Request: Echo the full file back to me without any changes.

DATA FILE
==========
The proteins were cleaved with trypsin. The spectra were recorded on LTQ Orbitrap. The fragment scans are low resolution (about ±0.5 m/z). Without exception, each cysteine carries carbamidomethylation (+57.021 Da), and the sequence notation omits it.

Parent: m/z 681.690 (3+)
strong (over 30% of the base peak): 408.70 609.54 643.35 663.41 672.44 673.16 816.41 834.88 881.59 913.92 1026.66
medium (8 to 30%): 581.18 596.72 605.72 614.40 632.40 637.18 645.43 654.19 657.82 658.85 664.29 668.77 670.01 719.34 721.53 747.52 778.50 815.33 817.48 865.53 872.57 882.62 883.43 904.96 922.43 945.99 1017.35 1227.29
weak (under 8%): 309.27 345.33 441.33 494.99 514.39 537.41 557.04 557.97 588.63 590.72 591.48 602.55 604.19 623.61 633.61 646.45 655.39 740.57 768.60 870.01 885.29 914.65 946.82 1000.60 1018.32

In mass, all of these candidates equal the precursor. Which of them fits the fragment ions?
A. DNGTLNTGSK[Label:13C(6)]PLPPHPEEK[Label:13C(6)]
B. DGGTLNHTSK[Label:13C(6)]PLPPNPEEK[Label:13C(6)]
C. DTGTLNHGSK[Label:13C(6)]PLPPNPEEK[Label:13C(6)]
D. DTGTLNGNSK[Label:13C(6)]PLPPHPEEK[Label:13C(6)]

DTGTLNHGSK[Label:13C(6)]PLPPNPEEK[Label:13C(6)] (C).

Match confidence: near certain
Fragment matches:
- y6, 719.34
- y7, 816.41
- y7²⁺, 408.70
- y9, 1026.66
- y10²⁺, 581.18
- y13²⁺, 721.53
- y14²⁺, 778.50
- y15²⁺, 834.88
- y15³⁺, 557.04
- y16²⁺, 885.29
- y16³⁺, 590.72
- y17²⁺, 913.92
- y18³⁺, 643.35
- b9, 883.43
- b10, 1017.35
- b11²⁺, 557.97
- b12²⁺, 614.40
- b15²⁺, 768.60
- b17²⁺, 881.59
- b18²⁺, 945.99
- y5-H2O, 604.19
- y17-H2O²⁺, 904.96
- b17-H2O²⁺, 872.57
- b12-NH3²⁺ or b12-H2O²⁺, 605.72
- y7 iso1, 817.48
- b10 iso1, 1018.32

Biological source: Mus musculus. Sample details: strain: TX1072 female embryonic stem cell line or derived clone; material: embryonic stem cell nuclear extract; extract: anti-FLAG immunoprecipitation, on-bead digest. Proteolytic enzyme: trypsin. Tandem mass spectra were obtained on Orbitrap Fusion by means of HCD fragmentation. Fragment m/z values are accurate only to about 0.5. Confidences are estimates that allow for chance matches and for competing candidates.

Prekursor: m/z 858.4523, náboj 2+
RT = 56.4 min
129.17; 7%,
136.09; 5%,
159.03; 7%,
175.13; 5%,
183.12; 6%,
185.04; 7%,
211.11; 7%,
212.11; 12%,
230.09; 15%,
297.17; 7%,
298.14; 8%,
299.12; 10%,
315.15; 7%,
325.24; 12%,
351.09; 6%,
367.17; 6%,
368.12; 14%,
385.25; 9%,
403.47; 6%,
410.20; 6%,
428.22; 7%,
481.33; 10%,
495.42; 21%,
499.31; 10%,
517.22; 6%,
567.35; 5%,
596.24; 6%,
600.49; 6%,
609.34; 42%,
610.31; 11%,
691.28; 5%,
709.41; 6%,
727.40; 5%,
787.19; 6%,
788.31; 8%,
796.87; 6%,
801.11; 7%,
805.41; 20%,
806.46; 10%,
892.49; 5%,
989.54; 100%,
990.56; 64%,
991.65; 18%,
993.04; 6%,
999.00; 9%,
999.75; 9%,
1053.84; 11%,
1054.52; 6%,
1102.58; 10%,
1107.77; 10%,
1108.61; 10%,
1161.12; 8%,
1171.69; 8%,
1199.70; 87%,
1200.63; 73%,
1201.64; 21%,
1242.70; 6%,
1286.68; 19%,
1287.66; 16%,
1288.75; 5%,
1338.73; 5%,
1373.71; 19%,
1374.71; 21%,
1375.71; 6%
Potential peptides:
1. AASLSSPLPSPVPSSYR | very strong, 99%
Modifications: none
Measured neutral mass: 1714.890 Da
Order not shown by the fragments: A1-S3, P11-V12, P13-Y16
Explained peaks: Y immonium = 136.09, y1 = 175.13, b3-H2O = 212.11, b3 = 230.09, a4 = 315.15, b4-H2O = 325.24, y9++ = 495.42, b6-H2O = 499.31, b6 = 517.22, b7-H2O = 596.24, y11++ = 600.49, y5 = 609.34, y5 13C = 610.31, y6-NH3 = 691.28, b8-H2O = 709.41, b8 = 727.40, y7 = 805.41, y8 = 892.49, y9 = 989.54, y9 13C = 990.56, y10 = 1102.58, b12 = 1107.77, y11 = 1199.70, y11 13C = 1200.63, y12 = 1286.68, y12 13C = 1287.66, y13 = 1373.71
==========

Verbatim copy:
The proteins were cleaved with trypsin. The spectra were recorded on LTQ Orbitrap. The fragment scans are low resolution (about ±0.5 m/z). Without exception, each cysteine carries carbamidomethylation (+57.021 Da), and the sequence notation omits it.

Parent: m/z 681.690 (3+)
strong (over 30% of the base peak): 408.70 609.54 643.35 663.41 672.44 673.16 816.41 834.88 881.59 913.92 1026.66
medium (8 to 30%): 581.18 596.72 605.72 614.40 632.40 637.18 645.43 654.19 657.82 658.85 664.29 668.77 670.01 719.34 721.53 747.52 778.50 815.33 817.48 865.53 872.57 882.62 883.43 904.96 922.43 945.99 1017.35 1227.29
weak (under 8%): 309.27 345.33 441.33 494.99 514.39 537.41 557.04 557.97 588.63 590.72 591.48 602.55 604.19 623.61 633.61 646.45 655.39 740.57 768.60 870.01 885.29 914.65 946.82 1000.60 1018.32

In mass, all of these candidates equal the precursor. Which of them fits the fragment ions?
A. DNGTLNTGSK[Label:13C(6)]PLPPHPEEK[Label:13C(6)]
B. DGGTLNHTSK[Label:13C(6)]PLPPNPEEK[Label:13C(6)]
C. DTGTLNHGSK[Label:13C(6)]PLPPNPEEK[Label:13C(6)]
D. DTGTLNGNSK[Label:13C(6)]PLPPHPEEK[Label:13C(6)]

DTGTLNHGSK[Label:13C(6)]PLPPNPEEK[Label:13C(6)] (C).

Match confidence: near certain
Fragment matches:
- y6, 719.34
- y7, 816.41
- y7²⁺, 408.70
- y9, 1026.66
- y10²⁺, 581.18
- y13²⁺, 721.53
- y14²⁺, 778.50
- y15²⁺, 834.88
- y15³⁺, 557.04
- y16²⁺, 885.29
- y16³⁺, 590.72
- y17²⁺, 913.92
- y18³⁺, 643.35
- b9, 883.43
- b10, 1017.35
- b11²⁺, 557.97
- b12²⁺, 614.40
- b15²⁺, 768.60
- b17²⁺, 881.59
- b18²⁺, 945.99
- y5-H2O, 604.19
- y17-H2O²⁺, 904.96
- b17-H2O²⁺, 872.57
- b12-NH3²⁺ or b12-H2O²⁺, 605.72
- y7 iso1, 817.48
- b10 iso1, 1018.32

Biological source: Mus musculus. Sample details: strain: TX1072 female embryonic stem cell line or derived clone; material: embryonic stem cell nuclear extract; extract: anti-FLAG immunoprecipitation, on-bead digest. Proteolytic enzyme: trypsin. Tandem mass spectra were obtained on Orbitrap Fusion by means of HCD fragmentation. Fragment m/z values are accurate only to about 0.5. Confidences are estimates that allow for chance matches and for competing candidates.

Prekursor: m/z 858.4523, náboj 2+
RT = 56.4 min
129.17; 7%,
136.09; 5%,
159.03; 7%,
175.13; 5%,
183.12; 6%,
185.04; 7%,
211.11; 7%,
212.11; 12%,
230.09; 15%,
297.17; 7%,
298.14; 8%,
299.12; 10%,
315.15; 7%,
325.24; 12%,
351.09; 6%,
367.17; 6%,
368.12; 14%,
385.25; 9%,
403.47; 6%,
410.20; 6%,
428.22; 7%,
481.33; 10%,
495.42; 21%,
499.31; 10%,
517.22; 6%,
567.35; 5%,
596.24; 6%,
600.49; 6%,
609.34; 42%,
610.31; 11%,
691.28; 5%,
709.41; 6%,
727.40; 5%,
787.19; 6%,
788.31; 8%,
796.87; 6%,
801.11; 7%,
805.41; 20%,
806.46; 10%,
892.49; 5%,
989.54; 100%,
990.56; 64%,
991.65; 18%,
993.04; 6%,
999.00; 9%,
999.75; 9%,
1053.84; 11%,
1054.52; 6%,
1102.58; 10%,
1107.77; 10%,
1108.61; 10%,
1161.12; 8%,
1171.69; 8%,
1199.70; 87%,
1200.63; 73%,
1201.64; 21%,
1242.70; 6%,
1286.68; 19%,
1287.66; 16%,
1288.75; 5%,
1338.73; 5%,
1373.71; 19%,
1374.71; 21%,
1375.71; 6%
Potential peptides:
1. AASLSSPLPSPVPSSYR | very strong, 99%
Modifications: none
Measured neutral mass: 1714.890 Da
Order not shown by the fragments: A1-S3, P11-V12, P13-Y16
Explained peaks: Y immonium = 136.09, y1 = 175.13, b3-H2O = 212.11, b3 = 230.09, a4 = 315.15, b4-H2O = 325.24, y9++ = 495.42, b6-H2O = 499.31, b6 = 517.22, b7-H2O = 596.24, y11++ = 600.49, y5 = 609.34, y5 13C = 610.31, y6-NH3 = 691.28, b8-H2O = 709.41, b8 = 727.40, y7 = 805.41, y8 = 892.49, y9 = 989.54, y9 13C = 990.56, y10 = 1102.58, b12 = 1107.77, y11 = 1199.70, y11 13C = 1200.63, y12 = 1286.68, y12 13C = 1287.66, y13 = 1373.71